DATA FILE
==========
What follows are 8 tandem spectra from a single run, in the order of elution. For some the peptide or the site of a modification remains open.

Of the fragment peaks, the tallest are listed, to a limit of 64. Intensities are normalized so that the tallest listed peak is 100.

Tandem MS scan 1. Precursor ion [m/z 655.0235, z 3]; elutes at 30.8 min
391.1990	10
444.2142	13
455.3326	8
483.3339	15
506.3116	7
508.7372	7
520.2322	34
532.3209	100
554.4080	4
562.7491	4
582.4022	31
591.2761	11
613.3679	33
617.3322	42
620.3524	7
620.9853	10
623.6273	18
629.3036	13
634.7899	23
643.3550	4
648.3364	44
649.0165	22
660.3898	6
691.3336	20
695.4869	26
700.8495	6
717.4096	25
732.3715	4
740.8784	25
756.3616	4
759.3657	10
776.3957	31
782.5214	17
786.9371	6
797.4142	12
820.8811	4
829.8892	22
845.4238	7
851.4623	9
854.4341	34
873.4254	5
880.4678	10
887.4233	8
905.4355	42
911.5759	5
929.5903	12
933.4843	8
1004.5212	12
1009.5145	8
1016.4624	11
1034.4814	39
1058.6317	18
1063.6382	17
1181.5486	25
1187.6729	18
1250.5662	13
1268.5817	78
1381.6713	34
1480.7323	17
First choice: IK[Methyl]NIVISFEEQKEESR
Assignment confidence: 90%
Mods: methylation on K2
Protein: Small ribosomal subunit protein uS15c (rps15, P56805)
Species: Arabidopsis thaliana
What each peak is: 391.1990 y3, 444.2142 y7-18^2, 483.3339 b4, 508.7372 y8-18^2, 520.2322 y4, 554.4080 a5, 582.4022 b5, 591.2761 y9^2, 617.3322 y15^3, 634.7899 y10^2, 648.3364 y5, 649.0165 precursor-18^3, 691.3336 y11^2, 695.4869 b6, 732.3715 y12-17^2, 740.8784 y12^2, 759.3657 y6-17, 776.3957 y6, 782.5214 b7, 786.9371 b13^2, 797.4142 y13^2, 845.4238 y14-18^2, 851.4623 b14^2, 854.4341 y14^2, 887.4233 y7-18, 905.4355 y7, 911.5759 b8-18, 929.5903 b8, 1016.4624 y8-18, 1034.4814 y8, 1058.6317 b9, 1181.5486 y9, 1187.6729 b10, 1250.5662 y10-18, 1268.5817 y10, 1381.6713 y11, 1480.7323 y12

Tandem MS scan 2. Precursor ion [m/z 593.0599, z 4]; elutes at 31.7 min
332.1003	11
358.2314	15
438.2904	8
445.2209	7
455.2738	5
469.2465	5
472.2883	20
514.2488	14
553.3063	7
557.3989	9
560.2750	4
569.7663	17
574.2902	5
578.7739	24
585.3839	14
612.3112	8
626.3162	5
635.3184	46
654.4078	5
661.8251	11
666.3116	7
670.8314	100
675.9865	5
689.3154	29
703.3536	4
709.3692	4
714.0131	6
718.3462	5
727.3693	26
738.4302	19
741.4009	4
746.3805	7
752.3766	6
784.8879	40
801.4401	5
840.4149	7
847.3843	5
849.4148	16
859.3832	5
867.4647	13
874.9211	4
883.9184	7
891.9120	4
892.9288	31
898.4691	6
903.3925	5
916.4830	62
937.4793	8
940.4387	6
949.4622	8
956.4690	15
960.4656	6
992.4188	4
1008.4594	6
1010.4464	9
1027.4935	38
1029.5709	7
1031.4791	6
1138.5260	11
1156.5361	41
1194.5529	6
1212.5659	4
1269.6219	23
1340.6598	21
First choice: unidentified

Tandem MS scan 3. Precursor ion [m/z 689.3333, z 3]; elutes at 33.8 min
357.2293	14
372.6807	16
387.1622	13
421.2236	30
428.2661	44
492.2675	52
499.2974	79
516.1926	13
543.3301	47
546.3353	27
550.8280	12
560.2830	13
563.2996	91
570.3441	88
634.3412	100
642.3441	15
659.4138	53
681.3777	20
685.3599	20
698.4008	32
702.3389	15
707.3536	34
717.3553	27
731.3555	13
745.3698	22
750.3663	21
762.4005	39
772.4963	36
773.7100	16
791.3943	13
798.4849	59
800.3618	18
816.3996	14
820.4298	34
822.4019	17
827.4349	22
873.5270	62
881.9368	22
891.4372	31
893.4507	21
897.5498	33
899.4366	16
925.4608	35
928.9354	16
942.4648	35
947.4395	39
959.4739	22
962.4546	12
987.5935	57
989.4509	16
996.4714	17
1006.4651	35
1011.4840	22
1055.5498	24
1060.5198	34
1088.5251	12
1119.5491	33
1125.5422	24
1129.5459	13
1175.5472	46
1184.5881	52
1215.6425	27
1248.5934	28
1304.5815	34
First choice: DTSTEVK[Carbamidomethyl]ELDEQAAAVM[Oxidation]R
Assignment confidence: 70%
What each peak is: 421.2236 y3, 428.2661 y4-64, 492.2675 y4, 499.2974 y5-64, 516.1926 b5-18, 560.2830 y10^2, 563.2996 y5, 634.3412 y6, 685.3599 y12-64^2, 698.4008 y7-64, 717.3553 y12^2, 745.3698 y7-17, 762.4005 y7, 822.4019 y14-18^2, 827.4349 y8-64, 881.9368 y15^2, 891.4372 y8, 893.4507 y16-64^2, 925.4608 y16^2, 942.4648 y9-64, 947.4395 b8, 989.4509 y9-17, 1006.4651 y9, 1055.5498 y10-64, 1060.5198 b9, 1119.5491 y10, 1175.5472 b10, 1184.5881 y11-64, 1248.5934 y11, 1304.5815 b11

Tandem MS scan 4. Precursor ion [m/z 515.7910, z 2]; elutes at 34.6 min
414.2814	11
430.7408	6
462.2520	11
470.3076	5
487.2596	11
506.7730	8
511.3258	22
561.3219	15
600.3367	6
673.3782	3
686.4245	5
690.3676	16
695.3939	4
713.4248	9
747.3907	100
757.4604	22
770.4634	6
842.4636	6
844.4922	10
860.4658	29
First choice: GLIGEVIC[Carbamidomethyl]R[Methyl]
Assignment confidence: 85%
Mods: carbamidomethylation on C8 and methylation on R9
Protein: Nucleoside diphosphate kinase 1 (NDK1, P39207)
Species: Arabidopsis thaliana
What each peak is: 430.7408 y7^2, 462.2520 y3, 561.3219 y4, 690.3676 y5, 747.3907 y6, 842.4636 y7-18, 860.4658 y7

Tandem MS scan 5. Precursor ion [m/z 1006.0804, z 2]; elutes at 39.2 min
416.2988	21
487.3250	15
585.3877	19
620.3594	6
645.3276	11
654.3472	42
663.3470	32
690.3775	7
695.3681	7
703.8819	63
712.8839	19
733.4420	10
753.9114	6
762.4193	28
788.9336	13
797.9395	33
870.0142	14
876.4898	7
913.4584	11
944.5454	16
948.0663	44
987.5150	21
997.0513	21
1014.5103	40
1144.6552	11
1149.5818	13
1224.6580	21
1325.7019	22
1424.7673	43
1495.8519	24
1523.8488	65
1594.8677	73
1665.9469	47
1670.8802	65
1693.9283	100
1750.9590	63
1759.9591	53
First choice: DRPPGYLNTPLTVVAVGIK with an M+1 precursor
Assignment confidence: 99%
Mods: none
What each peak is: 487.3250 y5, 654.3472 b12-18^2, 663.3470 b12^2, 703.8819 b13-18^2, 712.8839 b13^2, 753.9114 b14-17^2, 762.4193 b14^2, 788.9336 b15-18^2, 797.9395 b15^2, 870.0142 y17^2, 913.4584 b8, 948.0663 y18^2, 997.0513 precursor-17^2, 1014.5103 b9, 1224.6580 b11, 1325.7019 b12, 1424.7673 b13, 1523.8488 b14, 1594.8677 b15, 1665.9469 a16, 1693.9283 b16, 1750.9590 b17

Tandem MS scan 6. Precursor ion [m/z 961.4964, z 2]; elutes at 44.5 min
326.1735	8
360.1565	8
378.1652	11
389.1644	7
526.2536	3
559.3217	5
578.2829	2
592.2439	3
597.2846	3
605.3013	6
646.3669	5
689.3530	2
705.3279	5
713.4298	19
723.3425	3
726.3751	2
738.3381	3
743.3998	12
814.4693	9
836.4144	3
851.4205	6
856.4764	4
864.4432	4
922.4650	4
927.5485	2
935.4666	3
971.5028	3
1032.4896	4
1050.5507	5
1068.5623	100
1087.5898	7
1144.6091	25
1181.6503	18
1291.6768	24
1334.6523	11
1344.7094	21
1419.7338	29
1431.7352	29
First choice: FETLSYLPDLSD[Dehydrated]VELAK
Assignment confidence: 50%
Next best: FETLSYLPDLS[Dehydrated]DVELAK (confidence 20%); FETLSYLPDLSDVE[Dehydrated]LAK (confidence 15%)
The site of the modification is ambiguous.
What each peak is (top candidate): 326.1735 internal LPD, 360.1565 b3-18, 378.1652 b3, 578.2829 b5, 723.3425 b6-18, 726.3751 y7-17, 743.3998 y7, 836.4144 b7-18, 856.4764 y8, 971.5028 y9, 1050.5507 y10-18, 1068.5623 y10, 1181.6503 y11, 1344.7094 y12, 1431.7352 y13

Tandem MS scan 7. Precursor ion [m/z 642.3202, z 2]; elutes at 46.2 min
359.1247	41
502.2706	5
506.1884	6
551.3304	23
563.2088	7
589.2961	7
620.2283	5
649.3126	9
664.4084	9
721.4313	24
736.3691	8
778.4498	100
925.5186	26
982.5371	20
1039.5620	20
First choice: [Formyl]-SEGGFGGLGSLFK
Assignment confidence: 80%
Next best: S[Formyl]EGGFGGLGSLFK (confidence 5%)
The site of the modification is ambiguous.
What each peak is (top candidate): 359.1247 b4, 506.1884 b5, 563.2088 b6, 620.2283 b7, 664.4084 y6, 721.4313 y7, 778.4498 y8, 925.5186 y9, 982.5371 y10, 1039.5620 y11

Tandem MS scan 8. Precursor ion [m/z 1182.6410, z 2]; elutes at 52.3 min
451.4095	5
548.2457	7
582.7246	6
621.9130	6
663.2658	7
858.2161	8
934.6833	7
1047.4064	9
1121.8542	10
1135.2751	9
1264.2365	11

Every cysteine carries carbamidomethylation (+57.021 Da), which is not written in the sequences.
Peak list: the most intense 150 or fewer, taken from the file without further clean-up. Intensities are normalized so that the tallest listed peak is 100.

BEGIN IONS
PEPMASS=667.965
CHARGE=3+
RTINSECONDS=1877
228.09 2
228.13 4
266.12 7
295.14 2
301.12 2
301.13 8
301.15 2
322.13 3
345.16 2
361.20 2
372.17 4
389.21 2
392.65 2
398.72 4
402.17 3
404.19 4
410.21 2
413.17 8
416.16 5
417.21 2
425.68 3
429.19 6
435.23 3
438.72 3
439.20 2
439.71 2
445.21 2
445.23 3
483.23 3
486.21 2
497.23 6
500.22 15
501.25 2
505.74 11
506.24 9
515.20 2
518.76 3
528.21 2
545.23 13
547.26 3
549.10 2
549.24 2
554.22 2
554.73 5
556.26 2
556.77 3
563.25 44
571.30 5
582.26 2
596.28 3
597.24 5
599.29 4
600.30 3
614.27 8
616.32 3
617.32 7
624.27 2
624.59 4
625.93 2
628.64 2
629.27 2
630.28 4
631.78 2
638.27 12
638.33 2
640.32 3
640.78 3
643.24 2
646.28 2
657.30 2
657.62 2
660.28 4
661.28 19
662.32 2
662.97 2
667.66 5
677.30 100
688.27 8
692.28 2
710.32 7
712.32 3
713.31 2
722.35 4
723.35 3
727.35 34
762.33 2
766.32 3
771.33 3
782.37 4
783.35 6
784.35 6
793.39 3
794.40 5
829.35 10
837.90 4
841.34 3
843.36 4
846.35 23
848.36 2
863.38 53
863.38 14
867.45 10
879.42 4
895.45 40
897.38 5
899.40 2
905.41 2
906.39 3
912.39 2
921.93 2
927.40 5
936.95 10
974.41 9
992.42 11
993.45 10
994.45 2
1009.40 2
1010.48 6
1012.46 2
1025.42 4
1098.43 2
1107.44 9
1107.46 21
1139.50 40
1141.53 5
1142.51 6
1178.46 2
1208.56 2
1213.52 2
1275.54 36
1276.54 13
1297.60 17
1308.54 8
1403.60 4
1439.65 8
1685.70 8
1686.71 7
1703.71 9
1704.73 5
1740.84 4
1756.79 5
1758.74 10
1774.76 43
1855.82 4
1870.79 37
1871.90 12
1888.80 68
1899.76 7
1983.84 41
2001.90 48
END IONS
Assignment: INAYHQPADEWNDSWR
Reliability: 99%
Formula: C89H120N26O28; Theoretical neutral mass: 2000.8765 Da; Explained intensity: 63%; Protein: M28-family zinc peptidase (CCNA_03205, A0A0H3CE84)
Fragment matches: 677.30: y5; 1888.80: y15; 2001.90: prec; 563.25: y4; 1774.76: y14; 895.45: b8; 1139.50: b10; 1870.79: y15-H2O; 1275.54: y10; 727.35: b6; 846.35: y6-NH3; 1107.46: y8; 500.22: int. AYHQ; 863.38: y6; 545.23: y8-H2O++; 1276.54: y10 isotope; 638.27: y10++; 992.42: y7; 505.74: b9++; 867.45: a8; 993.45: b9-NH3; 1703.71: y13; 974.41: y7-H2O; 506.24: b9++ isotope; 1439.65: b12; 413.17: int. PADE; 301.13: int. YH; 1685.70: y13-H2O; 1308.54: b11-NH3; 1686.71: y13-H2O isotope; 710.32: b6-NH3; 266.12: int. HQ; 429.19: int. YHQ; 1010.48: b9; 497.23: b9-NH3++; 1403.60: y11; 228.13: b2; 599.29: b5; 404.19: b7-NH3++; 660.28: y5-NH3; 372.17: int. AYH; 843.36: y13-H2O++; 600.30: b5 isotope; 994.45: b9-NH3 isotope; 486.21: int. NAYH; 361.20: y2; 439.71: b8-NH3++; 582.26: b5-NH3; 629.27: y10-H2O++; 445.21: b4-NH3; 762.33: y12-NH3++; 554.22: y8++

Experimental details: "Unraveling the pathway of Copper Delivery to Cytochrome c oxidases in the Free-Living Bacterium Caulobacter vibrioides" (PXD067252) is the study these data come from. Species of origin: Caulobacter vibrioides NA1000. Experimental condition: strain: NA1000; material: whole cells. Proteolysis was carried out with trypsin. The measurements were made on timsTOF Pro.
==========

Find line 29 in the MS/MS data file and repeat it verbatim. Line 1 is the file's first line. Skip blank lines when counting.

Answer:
700.8495	6